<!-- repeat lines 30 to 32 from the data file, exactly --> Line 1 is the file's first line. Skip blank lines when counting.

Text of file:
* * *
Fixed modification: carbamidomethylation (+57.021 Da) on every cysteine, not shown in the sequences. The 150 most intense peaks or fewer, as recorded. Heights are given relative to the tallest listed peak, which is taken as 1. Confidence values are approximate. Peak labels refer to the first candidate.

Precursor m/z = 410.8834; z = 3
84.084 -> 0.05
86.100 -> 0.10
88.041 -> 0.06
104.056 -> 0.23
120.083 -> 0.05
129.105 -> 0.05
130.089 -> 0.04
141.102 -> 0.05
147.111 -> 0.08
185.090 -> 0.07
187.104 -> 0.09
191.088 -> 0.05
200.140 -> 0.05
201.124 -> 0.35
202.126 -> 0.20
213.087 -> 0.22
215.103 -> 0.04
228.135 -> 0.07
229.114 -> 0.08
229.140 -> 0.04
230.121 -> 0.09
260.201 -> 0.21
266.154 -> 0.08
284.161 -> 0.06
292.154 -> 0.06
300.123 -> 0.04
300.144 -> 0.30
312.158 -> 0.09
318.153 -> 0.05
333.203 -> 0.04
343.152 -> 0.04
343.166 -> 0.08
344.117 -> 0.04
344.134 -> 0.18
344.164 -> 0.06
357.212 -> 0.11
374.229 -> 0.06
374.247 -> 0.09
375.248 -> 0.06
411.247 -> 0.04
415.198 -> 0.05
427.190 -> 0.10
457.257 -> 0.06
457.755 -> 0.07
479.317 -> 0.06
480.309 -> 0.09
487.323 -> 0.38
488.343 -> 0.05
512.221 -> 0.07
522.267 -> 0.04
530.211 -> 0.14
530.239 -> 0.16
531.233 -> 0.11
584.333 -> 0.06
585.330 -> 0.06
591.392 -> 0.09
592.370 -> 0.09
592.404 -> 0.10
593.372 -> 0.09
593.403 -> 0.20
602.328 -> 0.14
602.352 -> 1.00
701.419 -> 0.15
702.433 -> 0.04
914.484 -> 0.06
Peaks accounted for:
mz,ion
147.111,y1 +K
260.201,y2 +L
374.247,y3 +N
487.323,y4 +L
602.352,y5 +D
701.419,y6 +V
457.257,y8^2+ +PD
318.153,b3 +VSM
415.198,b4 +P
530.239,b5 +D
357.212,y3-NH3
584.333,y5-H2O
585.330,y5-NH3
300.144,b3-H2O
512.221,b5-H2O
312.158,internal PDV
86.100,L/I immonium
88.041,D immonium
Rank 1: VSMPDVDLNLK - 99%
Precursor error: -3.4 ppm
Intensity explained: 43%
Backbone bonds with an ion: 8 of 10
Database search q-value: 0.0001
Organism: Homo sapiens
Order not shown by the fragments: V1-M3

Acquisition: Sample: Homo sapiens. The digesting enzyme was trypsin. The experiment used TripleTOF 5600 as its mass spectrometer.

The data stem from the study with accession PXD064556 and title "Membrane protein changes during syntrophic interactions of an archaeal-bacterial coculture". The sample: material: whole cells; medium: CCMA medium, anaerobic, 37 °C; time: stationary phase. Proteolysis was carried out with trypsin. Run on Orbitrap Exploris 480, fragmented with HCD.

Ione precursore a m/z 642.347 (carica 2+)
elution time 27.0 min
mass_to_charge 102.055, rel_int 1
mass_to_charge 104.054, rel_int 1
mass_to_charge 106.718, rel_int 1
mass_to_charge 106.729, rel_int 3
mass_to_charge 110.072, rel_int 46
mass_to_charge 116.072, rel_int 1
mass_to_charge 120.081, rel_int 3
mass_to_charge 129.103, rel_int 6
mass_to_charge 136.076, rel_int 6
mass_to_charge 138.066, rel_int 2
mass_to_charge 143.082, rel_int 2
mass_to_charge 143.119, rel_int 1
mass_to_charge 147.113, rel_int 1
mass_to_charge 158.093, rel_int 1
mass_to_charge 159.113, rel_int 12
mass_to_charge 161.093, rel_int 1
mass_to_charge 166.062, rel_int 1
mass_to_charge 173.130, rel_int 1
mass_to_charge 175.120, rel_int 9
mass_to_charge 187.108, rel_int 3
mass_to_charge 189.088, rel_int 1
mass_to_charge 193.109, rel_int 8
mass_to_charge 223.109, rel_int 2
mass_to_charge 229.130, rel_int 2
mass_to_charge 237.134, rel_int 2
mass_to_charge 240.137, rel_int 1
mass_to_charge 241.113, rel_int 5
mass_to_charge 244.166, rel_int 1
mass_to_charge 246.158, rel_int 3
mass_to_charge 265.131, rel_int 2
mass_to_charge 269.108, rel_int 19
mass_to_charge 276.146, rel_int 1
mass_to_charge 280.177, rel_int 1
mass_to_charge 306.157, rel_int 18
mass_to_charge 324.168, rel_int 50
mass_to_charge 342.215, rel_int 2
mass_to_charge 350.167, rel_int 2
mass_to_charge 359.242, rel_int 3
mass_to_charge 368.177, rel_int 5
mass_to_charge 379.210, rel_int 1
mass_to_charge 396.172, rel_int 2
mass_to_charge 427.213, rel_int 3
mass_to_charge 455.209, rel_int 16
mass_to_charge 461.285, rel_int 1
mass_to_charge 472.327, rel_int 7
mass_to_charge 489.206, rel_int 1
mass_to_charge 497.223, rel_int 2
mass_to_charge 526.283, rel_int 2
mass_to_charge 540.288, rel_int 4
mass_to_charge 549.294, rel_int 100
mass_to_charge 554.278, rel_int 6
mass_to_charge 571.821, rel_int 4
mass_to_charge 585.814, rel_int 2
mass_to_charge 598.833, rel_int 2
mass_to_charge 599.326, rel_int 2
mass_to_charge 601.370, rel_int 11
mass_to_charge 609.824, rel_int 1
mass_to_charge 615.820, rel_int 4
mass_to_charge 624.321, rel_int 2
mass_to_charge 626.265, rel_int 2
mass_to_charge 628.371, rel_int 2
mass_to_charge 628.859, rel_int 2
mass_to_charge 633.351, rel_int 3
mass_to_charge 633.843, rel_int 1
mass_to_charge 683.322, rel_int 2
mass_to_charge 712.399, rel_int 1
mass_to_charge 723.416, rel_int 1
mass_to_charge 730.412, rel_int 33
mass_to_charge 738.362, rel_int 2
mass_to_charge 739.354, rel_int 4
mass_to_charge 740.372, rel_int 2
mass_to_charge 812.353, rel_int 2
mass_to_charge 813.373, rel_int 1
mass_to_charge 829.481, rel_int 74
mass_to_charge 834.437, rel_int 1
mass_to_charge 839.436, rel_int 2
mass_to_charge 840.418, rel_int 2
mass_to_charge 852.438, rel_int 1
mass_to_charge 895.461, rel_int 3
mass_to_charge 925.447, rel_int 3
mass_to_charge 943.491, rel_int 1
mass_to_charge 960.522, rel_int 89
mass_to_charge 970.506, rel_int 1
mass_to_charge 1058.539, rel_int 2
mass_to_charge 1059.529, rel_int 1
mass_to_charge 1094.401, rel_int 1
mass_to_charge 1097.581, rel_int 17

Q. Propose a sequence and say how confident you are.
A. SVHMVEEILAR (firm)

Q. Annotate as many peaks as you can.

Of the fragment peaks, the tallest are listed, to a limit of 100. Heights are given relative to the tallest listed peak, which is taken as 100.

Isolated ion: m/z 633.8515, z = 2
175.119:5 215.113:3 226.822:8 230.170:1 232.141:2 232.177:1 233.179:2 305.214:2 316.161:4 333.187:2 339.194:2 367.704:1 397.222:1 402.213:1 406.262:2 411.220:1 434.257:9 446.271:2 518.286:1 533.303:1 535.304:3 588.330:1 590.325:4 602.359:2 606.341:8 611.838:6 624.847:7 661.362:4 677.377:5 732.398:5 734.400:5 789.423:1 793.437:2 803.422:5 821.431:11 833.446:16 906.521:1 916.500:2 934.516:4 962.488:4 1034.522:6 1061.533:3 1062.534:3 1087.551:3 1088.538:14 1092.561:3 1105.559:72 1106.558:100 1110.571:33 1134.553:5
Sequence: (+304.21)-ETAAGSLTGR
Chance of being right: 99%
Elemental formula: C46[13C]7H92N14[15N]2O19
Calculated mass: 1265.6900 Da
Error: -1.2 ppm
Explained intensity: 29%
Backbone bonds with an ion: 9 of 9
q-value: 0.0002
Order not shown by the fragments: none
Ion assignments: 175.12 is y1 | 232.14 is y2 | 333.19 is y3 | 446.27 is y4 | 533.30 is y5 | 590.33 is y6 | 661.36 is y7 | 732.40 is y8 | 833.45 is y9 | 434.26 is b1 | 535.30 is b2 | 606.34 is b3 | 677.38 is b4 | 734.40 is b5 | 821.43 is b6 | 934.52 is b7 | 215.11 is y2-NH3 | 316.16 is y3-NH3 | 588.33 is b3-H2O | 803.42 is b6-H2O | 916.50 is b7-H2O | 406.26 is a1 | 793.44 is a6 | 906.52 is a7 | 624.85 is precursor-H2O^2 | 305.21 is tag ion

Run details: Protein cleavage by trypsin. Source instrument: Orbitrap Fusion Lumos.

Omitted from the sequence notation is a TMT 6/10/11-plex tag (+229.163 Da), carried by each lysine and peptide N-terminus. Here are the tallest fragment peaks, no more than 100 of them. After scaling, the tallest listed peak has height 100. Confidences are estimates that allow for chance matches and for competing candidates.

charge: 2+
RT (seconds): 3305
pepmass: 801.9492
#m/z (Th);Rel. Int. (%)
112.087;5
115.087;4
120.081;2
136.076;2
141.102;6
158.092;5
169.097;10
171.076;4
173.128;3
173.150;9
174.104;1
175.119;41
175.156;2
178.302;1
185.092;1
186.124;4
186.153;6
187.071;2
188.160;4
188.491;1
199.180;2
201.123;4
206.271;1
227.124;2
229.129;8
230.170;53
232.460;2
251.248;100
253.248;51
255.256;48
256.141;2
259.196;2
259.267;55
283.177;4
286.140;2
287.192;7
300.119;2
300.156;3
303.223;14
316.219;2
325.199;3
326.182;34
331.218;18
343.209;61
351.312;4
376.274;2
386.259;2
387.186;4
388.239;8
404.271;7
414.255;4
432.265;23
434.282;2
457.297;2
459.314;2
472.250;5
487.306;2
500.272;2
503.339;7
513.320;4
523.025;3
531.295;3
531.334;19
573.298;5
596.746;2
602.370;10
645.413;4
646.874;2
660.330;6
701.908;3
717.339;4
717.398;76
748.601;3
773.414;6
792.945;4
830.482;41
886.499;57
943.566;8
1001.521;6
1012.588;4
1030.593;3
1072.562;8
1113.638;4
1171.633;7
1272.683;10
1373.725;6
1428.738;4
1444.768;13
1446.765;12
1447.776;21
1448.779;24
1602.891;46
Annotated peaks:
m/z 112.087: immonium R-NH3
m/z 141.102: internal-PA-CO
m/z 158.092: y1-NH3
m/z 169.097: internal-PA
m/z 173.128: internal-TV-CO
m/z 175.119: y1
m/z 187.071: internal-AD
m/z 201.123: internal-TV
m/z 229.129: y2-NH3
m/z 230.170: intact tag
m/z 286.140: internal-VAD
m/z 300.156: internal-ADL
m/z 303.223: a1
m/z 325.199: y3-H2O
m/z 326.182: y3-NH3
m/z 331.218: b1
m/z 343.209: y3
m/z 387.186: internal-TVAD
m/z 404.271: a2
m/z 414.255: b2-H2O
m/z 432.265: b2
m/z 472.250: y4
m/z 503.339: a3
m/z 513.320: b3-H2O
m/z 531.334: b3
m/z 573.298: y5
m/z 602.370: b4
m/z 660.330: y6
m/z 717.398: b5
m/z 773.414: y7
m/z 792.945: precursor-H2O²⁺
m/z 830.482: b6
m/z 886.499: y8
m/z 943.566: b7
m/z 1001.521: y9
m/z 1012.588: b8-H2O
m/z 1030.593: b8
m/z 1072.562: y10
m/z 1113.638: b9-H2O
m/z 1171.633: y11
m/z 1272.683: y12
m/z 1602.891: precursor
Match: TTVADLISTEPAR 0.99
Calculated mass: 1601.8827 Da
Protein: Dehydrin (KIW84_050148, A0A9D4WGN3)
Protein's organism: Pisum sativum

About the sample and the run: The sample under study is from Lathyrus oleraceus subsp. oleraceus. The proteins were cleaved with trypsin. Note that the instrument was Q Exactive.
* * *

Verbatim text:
312.158 -> 0.09
318.153 -> 0.05
333.203 -> 0.04